The drones are coming. Soon, they’re going to be delivering our packages, our medical supplies, taking our photos, walking our dogs, and potentially end up being as ubiquitous as the smartphone. And while all that is certainly exciting, it also creates a ton of regulatory concerns about integrating drones into the national airspace.
Last month, the US government announced that it planned to require any consumer drone to be registered with the Department of Transportation (DOT). The Federal Aviation Administration (FAA) convened a “task force”—including companies like Amazon, DJI, Google, and others with vested interest in the drone industry—to work through the proposal. They deliberated for three days last week ahead of a Nov. 20 deadline to deliver recommendations to US Transportation secretary Anthony Foxx—and according to a report from the Wall Street Journal Nov. 6, they are going to recommend a pretty wide-sweeping registration policy for drones. And although some may see the move as an unnecessary injection of the government into what is ostensibly a hobbyist activity in the US, it will probably turn out to have been a sensible move.
The FAA has estimated that 1 million drones could be sold this holiday season. The agency has also not yet codified its regulations on how drones should be incorporated into the national airspace, and is right now relying on a collection of confusing suggestions it put together that drone-flying consumers should follow, rather than laws. This will likely change in the next year, but right now, the FAA and the DOT need a solution to deal with the influx of drones. And for good reason: We are terrible drone pilots.
Although some in the US are talented enough to control drones that whip around tight racetracks at 70mph, most of us are not. In the last few months, drones have crashed into the White House and the US Open, have cut open Enrique Iglesias’ finger, obstructed forest fire rescues, and apparently come close to “near misses” with commercial jets. Some of these incidents were the result of poor flying, but they all seem to have also involved some poor decision making skills, whether that was thinking it was a good idea to touch a drone’s spinning blades or flying near planes carrying hundreds of people.
Anne Swanson, a partner at the law firm Cooley—which helped secure some of the first commercial exemptions for businesses to fly drones in the US—told Quartz that the registration plan made sense, especially as some lawmakers have been looking to impose stricter regulations on hobbyist drone users.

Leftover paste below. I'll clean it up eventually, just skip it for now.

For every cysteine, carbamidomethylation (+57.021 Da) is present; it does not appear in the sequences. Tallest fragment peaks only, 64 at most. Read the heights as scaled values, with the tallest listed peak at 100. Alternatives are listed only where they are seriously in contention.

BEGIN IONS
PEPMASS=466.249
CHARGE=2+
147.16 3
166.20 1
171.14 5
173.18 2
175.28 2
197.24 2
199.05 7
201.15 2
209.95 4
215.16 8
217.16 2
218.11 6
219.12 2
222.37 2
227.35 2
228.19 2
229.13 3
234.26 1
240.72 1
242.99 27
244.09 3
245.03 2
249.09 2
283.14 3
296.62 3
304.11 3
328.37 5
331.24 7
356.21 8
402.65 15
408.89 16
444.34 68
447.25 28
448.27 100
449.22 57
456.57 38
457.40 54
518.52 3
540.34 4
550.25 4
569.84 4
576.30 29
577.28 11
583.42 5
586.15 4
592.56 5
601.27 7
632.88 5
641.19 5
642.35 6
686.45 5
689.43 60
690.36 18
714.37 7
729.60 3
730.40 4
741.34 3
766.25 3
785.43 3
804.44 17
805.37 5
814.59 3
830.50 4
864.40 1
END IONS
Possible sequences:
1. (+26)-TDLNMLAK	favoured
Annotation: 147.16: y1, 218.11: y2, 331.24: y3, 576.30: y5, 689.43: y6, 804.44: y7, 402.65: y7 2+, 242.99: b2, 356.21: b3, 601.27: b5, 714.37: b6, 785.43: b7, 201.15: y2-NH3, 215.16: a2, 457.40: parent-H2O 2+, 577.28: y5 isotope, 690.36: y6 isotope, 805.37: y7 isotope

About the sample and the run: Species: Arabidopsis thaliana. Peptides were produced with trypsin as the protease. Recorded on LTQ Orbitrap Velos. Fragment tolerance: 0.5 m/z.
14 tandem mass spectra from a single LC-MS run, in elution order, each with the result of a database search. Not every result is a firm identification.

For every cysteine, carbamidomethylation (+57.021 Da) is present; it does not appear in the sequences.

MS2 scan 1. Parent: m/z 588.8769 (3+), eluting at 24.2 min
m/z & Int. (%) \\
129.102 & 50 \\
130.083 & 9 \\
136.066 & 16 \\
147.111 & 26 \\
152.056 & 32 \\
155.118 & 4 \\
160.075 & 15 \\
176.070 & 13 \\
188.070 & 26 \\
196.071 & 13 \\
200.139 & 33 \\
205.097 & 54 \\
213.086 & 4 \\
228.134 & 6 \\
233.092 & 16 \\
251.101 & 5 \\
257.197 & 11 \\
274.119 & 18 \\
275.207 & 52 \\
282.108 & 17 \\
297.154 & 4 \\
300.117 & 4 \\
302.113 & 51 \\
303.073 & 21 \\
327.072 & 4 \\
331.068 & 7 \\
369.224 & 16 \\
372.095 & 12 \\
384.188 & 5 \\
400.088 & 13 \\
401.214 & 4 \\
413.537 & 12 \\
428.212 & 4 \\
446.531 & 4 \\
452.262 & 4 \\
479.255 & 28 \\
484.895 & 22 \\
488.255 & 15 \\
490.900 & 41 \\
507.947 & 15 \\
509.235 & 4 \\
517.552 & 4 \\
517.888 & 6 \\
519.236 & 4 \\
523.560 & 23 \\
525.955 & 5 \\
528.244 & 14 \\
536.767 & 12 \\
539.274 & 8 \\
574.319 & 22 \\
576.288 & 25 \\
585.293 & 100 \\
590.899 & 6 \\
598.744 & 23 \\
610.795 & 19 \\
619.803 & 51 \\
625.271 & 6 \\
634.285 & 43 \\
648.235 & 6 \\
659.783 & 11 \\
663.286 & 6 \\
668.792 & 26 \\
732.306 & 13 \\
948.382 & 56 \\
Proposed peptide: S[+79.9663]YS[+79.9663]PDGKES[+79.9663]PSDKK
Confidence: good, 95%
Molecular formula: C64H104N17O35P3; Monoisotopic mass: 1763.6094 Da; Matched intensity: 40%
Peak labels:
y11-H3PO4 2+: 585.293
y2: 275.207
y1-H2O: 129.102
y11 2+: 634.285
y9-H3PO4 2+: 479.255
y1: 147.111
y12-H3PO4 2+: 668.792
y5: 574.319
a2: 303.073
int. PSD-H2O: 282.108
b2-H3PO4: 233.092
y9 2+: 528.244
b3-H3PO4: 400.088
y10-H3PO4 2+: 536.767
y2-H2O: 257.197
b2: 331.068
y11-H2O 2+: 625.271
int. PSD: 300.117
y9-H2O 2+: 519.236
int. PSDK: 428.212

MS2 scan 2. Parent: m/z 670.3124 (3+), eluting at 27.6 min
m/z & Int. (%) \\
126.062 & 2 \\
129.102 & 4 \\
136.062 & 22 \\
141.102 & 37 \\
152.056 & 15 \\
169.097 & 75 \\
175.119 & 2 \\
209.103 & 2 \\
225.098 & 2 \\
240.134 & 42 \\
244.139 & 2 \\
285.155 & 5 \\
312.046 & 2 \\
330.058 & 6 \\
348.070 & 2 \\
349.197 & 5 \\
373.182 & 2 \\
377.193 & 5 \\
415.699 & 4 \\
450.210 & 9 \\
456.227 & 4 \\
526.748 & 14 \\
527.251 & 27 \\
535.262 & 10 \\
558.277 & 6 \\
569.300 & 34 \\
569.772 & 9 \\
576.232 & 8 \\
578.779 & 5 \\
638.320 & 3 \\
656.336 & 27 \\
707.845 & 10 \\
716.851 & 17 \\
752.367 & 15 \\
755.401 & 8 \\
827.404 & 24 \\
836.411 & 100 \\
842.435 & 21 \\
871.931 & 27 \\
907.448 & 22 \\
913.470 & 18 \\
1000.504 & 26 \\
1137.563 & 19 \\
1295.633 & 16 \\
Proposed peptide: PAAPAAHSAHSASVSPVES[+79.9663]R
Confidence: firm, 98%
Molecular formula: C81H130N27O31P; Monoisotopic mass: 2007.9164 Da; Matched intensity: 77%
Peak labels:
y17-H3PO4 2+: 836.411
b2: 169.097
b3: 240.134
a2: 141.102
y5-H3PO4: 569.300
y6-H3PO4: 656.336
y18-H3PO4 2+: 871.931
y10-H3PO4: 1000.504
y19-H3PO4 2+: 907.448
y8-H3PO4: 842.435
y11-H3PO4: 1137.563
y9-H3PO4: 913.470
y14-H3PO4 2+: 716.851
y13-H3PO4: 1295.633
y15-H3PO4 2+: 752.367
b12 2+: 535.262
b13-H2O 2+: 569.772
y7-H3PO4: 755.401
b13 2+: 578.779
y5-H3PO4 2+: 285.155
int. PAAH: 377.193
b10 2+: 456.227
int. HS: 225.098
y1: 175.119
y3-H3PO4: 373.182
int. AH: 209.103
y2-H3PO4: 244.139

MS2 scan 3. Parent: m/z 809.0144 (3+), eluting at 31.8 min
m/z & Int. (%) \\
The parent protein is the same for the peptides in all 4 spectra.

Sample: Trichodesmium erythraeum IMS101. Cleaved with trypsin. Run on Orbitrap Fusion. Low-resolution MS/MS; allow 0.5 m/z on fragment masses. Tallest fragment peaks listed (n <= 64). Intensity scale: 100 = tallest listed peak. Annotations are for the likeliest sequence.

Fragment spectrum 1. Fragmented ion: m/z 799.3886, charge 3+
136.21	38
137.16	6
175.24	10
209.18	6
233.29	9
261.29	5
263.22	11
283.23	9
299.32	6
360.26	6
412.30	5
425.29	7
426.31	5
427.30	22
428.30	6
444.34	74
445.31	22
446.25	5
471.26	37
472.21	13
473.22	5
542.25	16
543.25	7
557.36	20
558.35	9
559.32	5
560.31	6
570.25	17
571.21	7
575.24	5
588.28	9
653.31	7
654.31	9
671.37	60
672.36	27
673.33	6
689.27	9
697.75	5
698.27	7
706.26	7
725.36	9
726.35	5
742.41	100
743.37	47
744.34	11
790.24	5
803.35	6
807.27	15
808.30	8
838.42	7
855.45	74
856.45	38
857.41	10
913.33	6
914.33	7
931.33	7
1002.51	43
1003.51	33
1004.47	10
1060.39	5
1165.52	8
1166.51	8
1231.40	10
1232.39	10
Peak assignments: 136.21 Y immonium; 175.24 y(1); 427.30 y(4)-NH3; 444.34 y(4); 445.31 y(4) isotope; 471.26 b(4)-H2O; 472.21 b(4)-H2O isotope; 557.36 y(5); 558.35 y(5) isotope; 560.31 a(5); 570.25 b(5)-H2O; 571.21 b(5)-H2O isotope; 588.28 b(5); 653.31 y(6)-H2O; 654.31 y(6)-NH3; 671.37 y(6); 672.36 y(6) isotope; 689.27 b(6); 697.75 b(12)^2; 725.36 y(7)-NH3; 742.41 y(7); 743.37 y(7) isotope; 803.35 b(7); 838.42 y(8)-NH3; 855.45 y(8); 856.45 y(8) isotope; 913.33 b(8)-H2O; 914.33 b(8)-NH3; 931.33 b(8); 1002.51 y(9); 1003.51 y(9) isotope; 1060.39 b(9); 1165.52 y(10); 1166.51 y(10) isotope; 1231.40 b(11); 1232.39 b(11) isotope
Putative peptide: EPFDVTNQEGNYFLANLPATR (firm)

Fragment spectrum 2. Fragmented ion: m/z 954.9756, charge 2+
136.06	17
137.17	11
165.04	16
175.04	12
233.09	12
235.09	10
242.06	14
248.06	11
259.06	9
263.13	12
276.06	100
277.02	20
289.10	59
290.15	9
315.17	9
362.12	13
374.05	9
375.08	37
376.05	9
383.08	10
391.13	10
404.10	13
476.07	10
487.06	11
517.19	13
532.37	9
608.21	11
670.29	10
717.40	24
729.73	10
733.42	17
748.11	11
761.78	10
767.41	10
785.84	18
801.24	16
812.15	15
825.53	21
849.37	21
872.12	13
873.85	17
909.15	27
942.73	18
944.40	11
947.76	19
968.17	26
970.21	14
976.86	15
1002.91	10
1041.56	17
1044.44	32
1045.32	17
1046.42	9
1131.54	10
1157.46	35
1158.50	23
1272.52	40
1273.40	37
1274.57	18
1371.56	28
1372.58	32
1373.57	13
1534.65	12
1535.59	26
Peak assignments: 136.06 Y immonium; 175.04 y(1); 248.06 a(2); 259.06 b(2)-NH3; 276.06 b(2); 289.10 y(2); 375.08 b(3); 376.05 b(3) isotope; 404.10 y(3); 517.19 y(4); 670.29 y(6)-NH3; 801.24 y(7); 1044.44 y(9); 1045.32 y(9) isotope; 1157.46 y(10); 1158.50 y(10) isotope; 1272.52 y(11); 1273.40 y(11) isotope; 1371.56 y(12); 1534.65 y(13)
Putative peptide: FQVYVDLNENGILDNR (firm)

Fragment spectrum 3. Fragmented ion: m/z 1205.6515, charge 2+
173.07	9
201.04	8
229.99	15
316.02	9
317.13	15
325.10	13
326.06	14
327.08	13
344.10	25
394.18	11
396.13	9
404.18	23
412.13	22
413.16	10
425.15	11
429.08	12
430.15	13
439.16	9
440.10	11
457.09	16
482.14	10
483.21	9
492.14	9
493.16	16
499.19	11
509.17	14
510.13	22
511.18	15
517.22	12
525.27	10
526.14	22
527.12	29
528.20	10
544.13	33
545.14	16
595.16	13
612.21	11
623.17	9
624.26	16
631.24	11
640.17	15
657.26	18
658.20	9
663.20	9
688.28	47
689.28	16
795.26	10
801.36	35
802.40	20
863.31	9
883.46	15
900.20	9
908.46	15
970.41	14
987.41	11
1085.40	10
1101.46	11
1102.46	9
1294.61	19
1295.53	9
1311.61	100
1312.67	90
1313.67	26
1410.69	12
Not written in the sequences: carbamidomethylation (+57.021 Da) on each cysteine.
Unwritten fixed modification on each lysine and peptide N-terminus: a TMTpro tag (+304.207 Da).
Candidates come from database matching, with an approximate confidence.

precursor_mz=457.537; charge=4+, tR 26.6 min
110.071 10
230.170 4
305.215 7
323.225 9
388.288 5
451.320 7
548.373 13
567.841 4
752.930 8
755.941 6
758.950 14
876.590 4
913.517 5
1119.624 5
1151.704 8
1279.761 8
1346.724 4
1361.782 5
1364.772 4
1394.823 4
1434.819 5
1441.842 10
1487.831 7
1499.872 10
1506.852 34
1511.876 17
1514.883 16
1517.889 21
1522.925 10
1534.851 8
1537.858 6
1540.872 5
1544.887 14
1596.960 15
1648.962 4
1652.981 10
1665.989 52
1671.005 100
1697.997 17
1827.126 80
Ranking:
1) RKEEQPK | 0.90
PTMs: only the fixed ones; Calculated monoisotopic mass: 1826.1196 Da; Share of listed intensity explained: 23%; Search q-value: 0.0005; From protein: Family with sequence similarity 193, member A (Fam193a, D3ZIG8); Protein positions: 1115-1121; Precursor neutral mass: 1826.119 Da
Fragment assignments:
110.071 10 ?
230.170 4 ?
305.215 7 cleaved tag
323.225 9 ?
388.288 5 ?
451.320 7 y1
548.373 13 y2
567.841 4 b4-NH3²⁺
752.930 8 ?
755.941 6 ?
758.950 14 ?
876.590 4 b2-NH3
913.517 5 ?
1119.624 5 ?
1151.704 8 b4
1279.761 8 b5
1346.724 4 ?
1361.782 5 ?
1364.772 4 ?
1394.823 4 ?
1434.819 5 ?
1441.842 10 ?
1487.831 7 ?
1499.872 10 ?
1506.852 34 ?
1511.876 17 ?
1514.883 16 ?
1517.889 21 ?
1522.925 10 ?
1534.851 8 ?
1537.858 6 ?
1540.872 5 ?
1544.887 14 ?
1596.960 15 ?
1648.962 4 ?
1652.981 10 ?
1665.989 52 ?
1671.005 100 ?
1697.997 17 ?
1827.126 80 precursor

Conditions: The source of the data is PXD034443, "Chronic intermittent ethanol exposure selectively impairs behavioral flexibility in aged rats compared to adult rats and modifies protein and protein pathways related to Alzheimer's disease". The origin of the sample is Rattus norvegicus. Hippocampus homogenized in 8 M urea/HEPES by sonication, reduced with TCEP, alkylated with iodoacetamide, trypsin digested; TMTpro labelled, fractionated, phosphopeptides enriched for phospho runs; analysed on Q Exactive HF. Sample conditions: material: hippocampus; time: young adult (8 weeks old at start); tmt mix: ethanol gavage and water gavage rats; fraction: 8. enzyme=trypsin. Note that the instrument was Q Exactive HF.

“It’s nothing compared to some of the legislation that was pending on the Hill,” Swanson said, such as New Jersey Senator Cory Brooker’s bill that would require drone operators to pass a test before flying, and take out insurance on the drone. Swanson said the FAA’s motivation is “safety-based and education-driven.” In 2012, Congress passed a bill with an exemption that allowed hobbyist drone flyers to legally operate drones in the US airspace, but the law mandated that the FAA have licensing and policies in place for commercial drones by 2015. That date passed, and no laws are in place, and the actual regulations around flying drones are still muddy. But had the FAA not moved forward with a registration plan, Congress may have acted drastically, Swanson said. ”I think folks on the Hill would’ve moved a little more quickly with provisions that were a little more detailed and probably much more wide-sweeping,” she said. “That’s why [the FAA] is moving with alacrity.”
And before any ”Don’t Tread On Me” activists out there ask: This isn’t taking away any freedoms from US citizens. Although there’s a strong desire for a national database for things that have been proven to be far more deadly—like guns—Swanson says there’s no constitutional argument to hide behind with drone registration, like there is with a national gun registration database. “A constitutional amendment kind of gets in the way, at least on the side of the NRA and the folks that are opposing that,” she said. “We don’t have any of that here.” Swanson thinks the FAA has the authority to set up a database like this, solely under the agency’s directive of keeping US airspace safe: ”It may get challenged in court, but I think ultimately they’ll win.”